Month: March 2015

To the Reader – Charles Baudelaire

Dear Monsieur Baudelaire, You do not know me and I doubt you ever will as we are divided by both time and place – notably me living above ground and you residing below, but you do know of me, as I am a reader of Les Fleurs du Mal. You are heralded as the father of modern poetry, your contribution to poetry a loud reaction to pious idealism and romanticism. I wonder what you would say to that judgment. Would you relish the recognition and the bright rays of success or would you roll your eyes at the epitaphs, finding them the empty labels of fickle readers? I do not know you well at this point in time, but with the assistance of the World Wide Web (I’ll explain what that is at a later time) and a nifty edition of your poetry: Everyman’s Library Pocket Poet, I endeavor to read your poetry more attentively. (Would do you think about being a “Pocket Poet”?) I can practically hear you uncorking an emerald bottle and pouring …

Haruki Murakami

Murakami is one of the few authors that leaves me speechless. I have read a couple of his fictional books and they always leave me in a vacuum because they are so abundant, full, accomplished in every facet that they leave an immense emptiness when I finished reading them. The period of emptiness persists until the thoughts, experiences, and everything else I’ve picked up during my reading, fades and lands like Autumn leaves at my feet and I am able to examine them in my own sweet time. Merely stating that Murakami is a post-World War 2, Japanese author is oversimplifying. To Westerners, he is Japanese, but to the Japanese literary establishment, he is quite un-Japanese. However, many agree that he is both an important author in postmodern literature and one of the greatest contemporary authors. One facet that I truly appreciate about Murakami (born 1949) is that he has lived outside of writing. He is the complete opposite of those authors, who began writing before that took solid foods and have always existed in …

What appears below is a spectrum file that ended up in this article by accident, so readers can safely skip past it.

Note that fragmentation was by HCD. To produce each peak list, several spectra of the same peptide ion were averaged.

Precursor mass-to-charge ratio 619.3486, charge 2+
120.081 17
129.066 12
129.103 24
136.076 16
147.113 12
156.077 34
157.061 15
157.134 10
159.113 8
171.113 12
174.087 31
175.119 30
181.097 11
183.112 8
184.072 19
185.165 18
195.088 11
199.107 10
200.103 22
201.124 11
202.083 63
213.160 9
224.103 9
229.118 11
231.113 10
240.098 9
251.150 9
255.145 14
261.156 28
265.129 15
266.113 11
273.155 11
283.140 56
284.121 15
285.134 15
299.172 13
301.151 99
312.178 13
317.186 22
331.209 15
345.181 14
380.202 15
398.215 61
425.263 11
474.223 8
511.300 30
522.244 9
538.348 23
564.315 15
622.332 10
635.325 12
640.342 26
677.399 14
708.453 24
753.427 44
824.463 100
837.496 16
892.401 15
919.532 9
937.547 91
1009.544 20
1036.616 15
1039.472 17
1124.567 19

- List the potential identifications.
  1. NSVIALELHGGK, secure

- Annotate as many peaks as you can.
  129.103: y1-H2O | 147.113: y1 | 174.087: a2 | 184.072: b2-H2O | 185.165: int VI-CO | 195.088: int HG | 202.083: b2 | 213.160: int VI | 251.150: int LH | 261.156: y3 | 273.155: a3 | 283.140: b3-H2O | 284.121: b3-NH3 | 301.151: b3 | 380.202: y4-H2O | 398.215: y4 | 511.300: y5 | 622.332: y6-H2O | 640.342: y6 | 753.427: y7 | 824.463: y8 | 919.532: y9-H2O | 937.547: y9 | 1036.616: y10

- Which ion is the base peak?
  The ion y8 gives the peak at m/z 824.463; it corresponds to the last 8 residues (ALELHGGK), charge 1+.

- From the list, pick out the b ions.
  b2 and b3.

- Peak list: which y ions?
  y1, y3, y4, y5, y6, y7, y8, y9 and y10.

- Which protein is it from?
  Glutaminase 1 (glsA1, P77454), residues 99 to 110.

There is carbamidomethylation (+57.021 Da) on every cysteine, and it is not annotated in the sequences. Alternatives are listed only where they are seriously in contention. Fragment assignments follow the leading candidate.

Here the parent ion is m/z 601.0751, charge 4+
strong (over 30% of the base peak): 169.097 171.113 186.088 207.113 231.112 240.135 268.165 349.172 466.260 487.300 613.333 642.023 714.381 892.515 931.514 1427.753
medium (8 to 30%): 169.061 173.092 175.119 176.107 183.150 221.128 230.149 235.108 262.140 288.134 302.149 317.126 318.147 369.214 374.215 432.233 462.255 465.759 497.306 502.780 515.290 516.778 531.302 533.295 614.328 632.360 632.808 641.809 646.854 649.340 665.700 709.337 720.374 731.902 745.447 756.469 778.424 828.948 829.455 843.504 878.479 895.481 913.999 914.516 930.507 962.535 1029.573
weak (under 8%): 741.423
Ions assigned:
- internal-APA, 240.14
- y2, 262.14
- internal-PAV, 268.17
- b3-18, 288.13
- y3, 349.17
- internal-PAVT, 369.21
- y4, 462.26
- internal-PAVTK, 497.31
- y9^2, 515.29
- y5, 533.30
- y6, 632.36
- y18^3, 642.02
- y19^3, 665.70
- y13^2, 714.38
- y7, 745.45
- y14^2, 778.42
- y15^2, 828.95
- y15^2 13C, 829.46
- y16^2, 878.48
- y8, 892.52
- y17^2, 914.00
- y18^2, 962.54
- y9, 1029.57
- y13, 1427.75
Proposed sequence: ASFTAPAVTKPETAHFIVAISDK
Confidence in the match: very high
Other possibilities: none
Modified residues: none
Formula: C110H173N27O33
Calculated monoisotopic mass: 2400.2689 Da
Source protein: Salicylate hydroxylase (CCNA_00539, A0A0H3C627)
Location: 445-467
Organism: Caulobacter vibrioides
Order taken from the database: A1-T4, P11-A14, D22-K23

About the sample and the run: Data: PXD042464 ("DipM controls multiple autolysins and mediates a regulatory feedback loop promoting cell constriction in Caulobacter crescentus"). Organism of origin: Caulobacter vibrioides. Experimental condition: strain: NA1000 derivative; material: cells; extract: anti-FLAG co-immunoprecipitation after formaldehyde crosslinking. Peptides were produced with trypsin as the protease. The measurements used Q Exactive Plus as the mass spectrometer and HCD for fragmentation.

I am a book hoarder

I have at least a thousand books and I love every single one of them. “Love” may sound a bit much, but it isn’t in my opinion. My books provide a constant comfort and they keep me calm. I can’t imagine my home without books and I can’t imagine not reading at least one book at a time. My nightstand is always littered with books I am reading, about to read, or simply contemplating reading. My home library has expanded since my teens. Every time I have moved, new bookcases and shelving is a must. I admit I find it very difficult to discard books. Let this be the place, where I stand up and acknowledge that I am a book hoarder. Hi, my name is Louise, and I am a book hoarder. There are plenty of opportunities to forwarding books to other readers, but I keep 99 % – even the books that I found disappointing. You can sell your books online or at a flea market. You can give them away or donate …